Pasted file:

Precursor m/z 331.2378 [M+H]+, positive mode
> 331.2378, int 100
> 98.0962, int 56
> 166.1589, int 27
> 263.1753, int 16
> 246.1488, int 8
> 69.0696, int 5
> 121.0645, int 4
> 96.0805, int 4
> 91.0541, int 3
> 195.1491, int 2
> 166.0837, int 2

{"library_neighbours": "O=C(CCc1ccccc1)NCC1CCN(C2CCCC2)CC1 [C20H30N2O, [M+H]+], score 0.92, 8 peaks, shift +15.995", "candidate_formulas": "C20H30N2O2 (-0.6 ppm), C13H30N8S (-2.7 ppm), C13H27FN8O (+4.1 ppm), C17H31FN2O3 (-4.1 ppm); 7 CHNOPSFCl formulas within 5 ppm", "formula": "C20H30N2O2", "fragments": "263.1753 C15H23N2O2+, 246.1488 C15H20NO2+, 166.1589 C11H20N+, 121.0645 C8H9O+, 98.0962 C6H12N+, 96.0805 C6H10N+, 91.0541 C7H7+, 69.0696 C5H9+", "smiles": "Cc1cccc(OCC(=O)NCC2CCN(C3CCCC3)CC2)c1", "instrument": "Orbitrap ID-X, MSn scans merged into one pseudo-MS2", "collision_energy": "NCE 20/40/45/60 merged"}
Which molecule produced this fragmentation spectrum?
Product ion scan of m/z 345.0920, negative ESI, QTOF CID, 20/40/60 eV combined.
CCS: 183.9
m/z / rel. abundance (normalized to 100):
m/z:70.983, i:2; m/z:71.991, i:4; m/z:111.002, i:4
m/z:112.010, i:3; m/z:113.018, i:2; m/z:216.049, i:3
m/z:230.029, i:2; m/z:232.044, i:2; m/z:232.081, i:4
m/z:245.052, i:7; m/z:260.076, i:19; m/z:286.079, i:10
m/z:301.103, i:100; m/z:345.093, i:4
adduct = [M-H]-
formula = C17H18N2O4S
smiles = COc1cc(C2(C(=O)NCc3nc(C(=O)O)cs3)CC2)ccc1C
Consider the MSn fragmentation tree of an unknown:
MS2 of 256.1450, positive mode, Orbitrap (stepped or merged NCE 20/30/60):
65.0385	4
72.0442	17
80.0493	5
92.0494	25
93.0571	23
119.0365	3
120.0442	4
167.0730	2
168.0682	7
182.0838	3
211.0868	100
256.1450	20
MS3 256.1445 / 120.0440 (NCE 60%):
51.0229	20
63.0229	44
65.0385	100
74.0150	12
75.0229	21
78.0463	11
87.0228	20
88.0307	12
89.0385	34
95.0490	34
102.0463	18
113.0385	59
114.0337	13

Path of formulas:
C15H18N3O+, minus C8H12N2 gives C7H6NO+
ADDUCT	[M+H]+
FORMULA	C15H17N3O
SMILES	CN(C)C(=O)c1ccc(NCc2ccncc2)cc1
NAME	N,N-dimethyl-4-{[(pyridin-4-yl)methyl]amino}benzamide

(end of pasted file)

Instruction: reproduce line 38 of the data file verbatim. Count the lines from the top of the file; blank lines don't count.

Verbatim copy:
211.0868	100